Objectives: To investigate the architectural and strength adaptations of the hamstrings following 6-weeks of inertial flywheel resistance training.
Design: Randomised, stratified training intervention
Methods: Twenty healthy males undertook 6-weeks of a conventional (n=10) or eccentrically-biased (n=10) flywheel leg-curl training intervention as well as a subsequent 4-week detraining period. Biceps femoris long head (BFlh) architecture was assessed weekly, whilst assessments of eccentric and isometric knee flexor strength and rate of force development (RFD) was conducted prior to and following the intervention and detraining periods.
Results: The participants who undertook the eccentrically-biased flywheel intervention showed a significant 14±5% (p<0.001, d=1.98) increase in BFlh fascicle length after 6-weeks of training. These improvements in fascicle length subsequently declined by 13±4% (p<0.001. d=-2.04) following the 4-week detraining period. The conventional flywheel leg-curl training group saw no changes in BFlh fascicle length after the intervention (-0.5%±0.8%, p=0.939, d=-0.04) or detraining (-1.1%±1%,p=0.984, d=-0.03) periods. Both groups saw no changes in any of the strength or RFD variables after the intervention or the detraining period.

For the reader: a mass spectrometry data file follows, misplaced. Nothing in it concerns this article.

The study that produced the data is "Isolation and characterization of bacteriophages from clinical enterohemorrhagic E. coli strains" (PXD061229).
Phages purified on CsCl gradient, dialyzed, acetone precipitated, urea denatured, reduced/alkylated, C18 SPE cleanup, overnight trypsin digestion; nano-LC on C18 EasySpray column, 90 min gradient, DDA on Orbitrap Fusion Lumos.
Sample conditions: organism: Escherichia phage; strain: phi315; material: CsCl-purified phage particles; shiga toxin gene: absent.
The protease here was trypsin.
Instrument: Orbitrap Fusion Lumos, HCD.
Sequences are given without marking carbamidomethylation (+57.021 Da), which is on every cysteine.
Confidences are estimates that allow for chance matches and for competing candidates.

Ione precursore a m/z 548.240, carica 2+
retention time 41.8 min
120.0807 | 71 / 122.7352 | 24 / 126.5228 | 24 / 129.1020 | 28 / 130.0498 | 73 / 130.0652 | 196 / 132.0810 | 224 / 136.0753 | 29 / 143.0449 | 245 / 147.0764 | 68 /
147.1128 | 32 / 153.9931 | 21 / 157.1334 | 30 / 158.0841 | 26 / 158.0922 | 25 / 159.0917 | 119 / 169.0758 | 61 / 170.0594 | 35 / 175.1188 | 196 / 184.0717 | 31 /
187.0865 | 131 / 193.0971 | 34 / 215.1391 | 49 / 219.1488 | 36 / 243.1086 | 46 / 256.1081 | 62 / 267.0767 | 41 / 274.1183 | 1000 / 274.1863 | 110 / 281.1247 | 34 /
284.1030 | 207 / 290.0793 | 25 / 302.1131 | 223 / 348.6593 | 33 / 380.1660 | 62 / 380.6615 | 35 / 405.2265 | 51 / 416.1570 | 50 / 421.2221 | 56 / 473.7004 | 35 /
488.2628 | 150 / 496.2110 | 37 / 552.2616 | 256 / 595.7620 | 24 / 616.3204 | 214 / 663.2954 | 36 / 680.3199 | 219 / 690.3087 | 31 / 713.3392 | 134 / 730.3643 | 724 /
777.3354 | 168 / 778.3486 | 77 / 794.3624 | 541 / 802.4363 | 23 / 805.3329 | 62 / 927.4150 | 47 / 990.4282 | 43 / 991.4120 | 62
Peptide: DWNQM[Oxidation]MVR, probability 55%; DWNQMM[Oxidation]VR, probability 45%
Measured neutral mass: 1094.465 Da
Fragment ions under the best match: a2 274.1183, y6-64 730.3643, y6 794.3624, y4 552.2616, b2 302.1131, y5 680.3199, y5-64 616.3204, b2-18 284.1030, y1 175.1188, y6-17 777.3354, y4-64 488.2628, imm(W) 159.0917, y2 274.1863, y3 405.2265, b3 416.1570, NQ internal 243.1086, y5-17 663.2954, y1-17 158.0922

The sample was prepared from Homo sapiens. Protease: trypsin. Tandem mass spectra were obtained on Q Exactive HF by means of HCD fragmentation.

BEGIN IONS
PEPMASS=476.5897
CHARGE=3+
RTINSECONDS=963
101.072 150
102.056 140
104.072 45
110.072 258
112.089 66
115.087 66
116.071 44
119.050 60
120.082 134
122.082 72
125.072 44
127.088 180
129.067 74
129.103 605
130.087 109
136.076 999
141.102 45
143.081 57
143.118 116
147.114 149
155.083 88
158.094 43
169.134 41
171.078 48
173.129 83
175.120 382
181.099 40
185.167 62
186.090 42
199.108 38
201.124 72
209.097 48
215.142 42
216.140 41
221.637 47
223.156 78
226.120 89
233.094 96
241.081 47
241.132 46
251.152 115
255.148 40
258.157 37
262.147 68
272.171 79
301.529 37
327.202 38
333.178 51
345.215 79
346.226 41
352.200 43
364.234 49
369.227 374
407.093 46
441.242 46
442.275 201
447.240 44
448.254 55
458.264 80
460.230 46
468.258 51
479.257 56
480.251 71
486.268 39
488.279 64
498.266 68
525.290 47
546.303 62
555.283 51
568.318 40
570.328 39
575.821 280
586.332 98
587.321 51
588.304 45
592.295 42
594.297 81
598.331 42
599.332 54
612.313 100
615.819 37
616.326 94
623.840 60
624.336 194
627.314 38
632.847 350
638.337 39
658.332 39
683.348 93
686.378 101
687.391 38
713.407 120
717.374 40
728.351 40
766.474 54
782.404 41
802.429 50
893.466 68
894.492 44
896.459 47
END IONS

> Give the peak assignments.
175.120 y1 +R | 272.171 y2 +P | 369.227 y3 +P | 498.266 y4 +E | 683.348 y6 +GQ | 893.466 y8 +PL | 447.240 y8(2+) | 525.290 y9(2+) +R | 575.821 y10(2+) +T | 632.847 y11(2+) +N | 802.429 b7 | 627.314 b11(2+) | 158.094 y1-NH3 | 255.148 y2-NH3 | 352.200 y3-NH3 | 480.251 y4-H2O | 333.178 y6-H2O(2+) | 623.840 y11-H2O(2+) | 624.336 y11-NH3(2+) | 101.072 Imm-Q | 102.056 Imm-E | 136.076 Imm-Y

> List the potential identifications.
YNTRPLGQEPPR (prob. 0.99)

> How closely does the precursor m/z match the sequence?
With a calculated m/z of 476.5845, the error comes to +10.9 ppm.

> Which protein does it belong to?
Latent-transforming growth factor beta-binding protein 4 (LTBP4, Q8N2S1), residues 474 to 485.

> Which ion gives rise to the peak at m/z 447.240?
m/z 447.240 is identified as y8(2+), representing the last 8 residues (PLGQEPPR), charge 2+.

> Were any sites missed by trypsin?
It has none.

Conclusions: Flywheel leg-curl training performed with an eccentric bias led to significant lengthening of BFlh fascicles without a change in RFD, eccentric or isometric strength. These increases in fascicle length were lost following a 4-week detraining period. Conventional flywheel leg-curl training resulted in no changes in fascicle length and strength. These findings suggest that additional eccentric bias is required during inertial flywheel resistance training to promote fascicle lengthening in the BFlh, however this may still be insufficient to cause alterations to strength and RFD.
- fascicle length
- hamstring injury
- eccentric strength